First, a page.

Midweek Money: Big brother is on your side

Feel let down by your adviser? Don't despair - the Investment Ombudsman has the power to help.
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The Independent Culture
IF YOU have a PEP, or your investments are managed by an adviser, have you ever experienced poor administration or had your instructions ignored? If you get nowhere with the company, it is likely that you need to complain to the Investment Ombudsman, for he is responsible for firms regulated by the Investment Management Organisation Limited (Imro).

Established in 1988, it has just seven staff, all of whom, with the exception of two secretaries, are lawyers. The ombudsman is Peter Dean CBE, a solicitor.

The scheme was established by Imro as an independent system to consider complaints against Imro-regulated firms by customers who feel aggrieved and entitled to redress. Last year, exactly 50 per cent of recommendations were in favour of complainants and the scheme cost pounds 358,165 to administer.

Imro was established to regulate firms responsible for investment management or some related service. Therefore the complaints received normally relate to the management of a portfolio or the provision of unit trusts or PEPs. However, because of the legal structure of unit trusts, the ombudsman may require the trustee to take up the matter on your behalf.

There are four conditions that have to be met before the ombudsman can look at a complaint:

l The firm regulated by Imro must be given reasonable opportunity after having first received the complaint - say, two months - to sort out the matter to your satisfaction. When stalemate is reached, firms are obliged to inform complainants of the scheme;

l The matter must be referred to the ombudsman within three years after you knew - or should have known - of the problem.

However, there is discretion to extend this time;

l In cases where financial loss is alleged, this must normally not involve a sum exceeding pounds 100,000. However, with the consent of all parties, cases may be investigated where larger sums are involved;

l Your complaint must relate to something which happened after 29 April 1988.

The highest level of complaints received relate to poor administration. This is followed by failure to carry out instructions and the content of customer agreements. A number of complaints relate either to inadequate explanations of what has been sold or to the performance of the investment.

The office's "Informal Guide to the Investment Ombudsman System" reminds potential complainants that the value of investments does fluctuate and may fall below the amount invested. Poor performance by itself is not a valid complaint. However, in his latest report, the ombudsman admits that this is hard for unsophisticated investors to accept.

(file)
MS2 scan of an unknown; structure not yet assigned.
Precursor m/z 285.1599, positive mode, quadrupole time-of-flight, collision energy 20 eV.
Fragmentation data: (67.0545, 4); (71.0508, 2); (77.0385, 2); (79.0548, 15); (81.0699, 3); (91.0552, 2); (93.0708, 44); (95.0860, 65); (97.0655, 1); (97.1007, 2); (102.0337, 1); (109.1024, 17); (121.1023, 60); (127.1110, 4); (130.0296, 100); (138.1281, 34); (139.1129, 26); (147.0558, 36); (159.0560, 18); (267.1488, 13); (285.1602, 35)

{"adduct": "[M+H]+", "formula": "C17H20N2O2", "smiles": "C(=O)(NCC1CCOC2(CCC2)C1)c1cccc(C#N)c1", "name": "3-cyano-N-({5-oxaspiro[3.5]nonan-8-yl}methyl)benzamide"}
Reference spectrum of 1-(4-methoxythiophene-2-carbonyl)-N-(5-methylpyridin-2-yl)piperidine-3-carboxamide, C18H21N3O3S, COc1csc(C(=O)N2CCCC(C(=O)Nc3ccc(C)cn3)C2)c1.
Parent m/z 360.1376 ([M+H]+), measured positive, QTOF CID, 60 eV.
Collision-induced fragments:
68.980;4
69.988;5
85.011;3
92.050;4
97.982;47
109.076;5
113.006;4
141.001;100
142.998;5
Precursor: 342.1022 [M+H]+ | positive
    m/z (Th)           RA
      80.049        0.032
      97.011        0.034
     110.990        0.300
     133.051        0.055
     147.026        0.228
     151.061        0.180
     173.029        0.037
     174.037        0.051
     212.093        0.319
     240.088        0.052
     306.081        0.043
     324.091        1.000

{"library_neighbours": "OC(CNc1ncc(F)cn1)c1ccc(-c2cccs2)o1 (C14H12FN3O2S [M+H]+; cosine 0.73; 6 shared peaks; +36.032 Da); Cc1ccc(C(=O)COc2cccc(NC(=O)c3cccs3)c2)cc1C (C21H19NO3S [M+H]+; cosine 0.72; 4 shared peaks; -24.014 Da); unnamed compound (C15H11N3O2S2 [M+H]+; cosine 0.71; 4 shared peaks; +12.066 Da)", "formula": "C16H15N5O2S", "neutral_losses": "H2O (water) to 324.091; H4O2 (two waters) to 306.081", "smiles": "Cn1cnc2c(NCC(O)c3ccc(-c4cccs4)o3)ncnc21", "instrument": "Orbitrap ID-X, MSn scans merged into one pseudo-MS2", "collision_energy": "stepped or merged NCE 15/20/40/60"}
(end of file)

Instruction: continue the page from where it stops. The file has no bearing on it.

Mr Dean says: "Some complainants, knowing that a claim based on poor performance is unlikely to succeed, exercise ingenuity in dressing their case up in terms of erroneous administration, inadequate reporting, misrepresentations etc. Such disguises are transparent and to no avail."

He observes that, despite all the caveats in promotional material, these are "eclipsed in the investor's mind by expectations of growth, based on vividly presented statistics of past performance". Realistically, he considers that part of the answer is better consumer education.

The ombudsman receives a high proportion of complaints about PEPs. Ironically PEP managers with good investment records have been victims of their own success. New business has stretched their administrative systems, meaning an increasing number of complaints. Last year it was noted that, when those aggrieved finally lost patience and involved the ombudsman, he found that in most cases the complaints arrived at his office at the same time as the investor received an acceptable offer of compensation.

However, there is one problem that he cannot solve. When a PEP manager has merged two or more years' investments into one account, the investor cannot, under Inland Revenue rules, transfer part of the account to a new manager - it is all or nothing.

Mr Dean says: "Disappointingly, this problem has still not been sorted out, and the restriction continues to cause investors annoyance."

At the year beginning 1 April 1997, the office had 158 outstanding cases. During the year 299 new complaints were received and 375 cases were closed. All cases were finalised by the ombudsman recommending a settlement which he considered fair and reasonable. No case proceeded to adjudication, which is a more formal, legally binding arbitration.

On average the ombudsman takes 576 months to finalise a complaint. The highest award for the year ending 31 March 1998 was pounds 15,000, while most were for pounds 500 or less. The total amount awarded during the year was pounds 166,465.

The Investment Ombudsman is at 6 Frederick's Place, London EC2R 8BT (0171-796 3965)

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